Marketing as a Lifeboat


Apologies to self. Self as blogger. Self as self-marketer. Cynicism and inertia got the best of me. You see (analogy alert) I’ve been shipwrecked.



The image of people in a shipwrecked boat just came to me, so I’m going to go with it because it came from deep in my unconscious.  I just realized writing this how shipwrecks and lifeboats are currently trending, that is conglomerating around the migrant crisis in the Mediterranean. So apologies. This isn’t that.


Here’s the image. Me and three other (guys, I guess–this isn’t Hitchcock’s 1944 lifeboat). Tallulah Bankhead, what a great name, eh? The guys are starving. We’ve been at sea a long time.


Here’s the marketing analogy. Marketing feels hopeless to me. Marketing is floating on a small boat on a great ocean. Yes, you want to be rescued. But also want food. Water and protection from the sun while you are waiting for the rescue (if in our analogy it’s called fame) it may never come. Statistically, you are likely to die at sea. But this is an analogy. In this analogy you need food. For some reason food works better because it leads to fishing, and fishing is a better analogy to marketing than opening your mouth in a downpour and getting rainwater.

You’re going to fish, but the best fishing pole you can improvise is an awful little thing. A wire hanger, a shoelace, a safety pin with a piece of shoe leather on it. Right? Awful! No fish will ever bite it.Unknown-1But here’s the thing. A fish might, as in could, bite it. It’s not impossible. What’s impossible is catching a fish without a fishing pole. Forget those flying fish! If they happen, they happen. They mess with the analogy. The lousy fishing pole gives you and your starving companions hope. Hope may keep you alive even if you never catch a fish. Without the lousy fishing pole representing staying alive while you await a boat to save you. You have no hope of not starving while you’re waiting. I know what you’re thinking.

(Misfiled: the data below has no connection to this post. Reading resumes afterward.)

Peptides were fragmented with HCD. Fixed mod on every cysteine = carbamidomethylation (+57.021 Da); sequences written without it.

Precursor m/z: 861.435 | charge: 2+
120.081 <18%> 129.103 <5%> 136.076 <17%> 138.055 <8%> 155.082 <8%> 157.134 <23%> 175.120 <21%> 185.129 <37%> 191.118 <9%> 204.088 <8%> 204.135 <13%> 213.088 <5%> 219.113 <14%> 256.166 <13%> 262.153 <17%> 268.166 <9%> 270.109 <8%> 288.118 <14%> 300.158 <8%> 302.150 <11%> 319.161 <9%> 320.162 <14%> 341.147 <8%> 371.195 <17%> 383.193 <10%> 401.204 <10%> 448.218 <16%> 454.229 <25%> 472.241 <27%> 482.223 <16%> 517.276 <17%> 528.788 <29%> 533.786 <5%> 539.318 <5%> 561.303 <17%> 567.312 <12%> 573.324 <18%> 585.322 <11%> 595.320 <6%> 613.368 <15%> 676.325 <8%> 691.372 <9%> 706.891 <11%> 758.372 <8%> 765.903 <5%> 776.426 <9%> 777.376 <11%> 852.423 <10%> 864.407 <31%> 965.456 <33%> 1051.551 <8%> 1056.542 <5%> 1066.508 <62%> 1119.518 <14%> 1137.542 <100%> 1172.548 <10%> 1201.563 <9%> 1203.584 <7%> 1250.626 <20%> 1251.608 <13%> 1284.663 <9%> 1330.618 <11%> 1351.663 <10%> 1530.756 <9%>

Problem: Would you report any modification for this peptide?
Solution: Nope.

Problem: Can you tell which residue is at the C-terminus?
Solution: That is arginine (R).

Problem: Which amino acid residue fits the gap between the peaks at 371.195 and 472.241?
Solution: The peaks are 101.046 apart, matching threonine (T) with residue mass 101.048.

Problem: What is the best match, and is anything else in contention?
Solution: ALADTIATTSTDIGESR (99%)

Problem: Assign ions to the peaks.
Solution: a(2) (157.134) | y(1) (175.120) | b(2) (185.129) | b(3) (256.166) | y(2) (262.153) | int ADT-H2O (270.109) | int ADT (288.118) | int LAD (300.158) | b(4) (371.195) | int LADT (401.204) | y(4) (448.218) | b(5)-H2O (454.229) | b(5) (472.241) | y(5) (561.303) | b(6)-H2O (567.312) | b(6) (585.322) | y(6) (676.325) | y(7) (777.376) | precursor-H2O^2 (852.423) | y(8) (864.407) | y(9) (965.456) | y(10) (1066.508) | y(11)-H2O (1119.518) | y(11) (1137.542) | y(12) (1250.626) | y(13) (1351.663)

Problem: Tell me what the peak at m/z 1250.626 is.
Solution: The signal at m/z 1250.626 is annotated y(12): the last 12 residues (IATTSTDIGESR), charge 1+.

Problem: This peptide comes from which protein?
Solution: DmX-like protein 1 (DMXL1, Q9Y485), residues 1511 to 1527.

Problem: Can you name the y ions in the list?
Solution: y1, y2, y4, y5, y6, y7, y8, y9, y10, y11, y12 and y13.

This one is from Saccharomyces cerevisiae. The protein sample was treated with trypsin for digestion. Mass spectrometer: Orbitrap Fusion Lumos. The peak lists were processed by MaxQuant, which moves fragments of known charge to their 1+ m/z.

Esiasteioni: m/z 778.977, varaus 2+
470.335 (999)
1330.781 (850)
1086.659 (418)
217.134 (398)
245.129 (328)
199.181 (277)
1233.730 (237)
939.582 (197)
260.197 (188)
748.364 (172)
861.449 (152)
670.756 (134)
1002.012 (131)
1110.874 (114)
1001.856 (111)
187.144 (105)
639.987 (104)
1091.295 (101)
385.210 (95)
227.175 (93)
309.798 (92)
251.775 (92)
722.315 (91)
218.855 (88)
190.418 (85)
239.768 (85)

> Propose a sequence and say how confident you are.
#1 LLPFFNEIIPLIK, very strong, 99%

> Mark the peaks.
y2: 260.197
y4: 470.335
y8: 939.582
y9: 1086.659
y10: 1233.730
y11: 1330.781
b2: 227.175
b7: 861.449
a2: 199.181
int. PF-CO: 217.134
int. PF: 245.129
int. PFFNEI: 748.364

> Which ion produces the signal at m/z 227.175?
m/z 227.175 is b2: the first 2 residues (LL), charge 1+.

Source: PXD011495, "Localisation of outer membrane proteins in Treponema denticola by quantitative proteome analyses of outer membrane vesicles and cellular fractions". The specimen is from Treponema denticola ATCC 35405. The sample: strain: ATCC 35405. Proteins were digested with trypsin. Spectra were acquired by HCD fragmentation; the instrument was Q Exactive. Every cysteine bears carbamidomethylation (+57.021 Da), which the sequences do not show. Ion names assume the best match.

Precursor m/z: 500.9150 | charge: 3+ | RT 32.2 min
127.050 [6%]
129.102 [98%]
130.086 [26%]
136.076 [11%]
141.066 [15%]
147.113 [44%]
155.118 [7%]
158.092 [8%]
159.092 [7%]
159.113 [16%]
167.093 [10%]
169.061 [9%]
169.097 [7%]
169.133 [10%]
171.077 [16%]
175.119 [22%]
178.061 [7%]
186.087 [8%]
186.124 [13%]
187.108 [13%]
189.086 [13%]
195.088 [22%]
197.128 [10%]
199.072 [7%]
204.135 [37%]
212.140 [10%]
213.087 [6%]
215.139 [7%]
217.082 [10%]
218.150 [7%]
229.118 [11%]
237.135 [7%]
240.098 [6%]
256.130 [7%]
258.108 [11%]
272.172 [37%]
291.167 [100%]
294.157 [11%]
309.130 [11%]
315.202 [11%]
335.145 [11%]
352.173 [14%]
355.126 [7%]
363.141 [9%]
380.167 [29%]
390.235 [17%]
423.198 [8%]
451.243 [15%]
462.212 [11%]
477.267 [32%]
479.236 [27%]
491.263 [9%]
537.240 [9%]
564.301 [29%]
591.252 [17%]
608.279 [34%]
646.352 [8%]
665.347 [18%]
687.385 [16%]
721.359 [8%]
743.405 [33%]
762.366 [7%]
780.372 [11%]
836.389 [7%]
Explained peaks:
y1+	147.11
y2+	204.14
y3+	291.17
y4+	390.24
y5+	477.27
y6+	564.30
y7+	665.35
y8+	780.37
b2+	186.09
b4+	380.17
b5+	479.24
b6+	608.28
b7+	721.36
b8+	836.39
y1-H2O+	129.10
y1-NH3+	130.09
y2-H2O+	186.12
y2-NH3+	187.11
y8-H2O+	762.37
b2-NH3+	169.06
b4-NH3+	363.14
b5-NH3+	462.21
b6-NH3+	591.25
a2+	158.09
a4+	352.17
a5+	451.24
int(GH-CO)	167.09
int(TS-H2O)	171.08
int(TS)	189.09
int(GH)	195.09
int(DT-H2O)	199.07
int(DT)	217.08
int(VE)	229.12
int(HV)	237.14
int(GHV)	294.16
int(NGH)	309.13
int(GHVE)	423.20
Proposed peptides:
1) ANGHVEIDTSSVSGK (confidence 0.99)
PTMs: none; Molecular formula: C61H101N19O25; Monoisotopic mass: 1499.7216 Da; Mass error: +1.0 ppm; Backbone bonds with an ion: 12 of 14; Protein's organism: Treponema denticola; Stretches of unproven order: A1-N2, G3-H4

Where does cannibalism fit into this analogy? Let’s try it out. Like a Jungian dream analysis everyone in the boat is you, parts of you, if you will. Cannibalism as a self-metaphor is one part of your self-eating (killing and consuming) another part of you. Let’s say your cynical adult kills and eats your inner child. Ouch, right?

In the words of Donald Trump, “That’s bad. That’s a bad thing. A not-good thing.”

Besides eating this fish that you now caught miraculously by your horribly improvised fishing pole, now you turn to the issue of progress. Direction and movement. For some reason you discover an oar in the bottom of the boat that no one noticed because you were all too hungry.

images-8Now your marketing program has a bad fishing pole and one oar. Does one oar do anything? Might one oar make you go in circles? Maybe. But it beefs up the hope department. What if (how the young man dies in Into the Wild) the effort to row takes up more calories of energy than you take in? Starvation skeleton again.


Do you need star navigation expertise for the oar to be valuable? A man of the active navigational channels is too much to ask for, so let’s not go there.

Unknown-3What about an island in the distance? In the movie The Reef (2010) there is a great white shark in the water between you and the island. Now your boat is sinking (analogy relevance – the mortality conundrum)—you don’t have all the time in the world. We gave up on getting rescued, now we just want to get to the damn island!


Okay, executive summary. The ocean is the hopelessness of making money from your dream. The thing they forgot to tell you in the Follow Your Bliss movement. The boat is you. You’re still alive but starving and on the verge of self-cannibalization. The fishing pole is the most meager effort (example, a blogpost like this) to “get your message out there,” and the oar is, I don’t know, maybe some idea of a direction helped, didn’t I? Are we going in circles? Can you tell?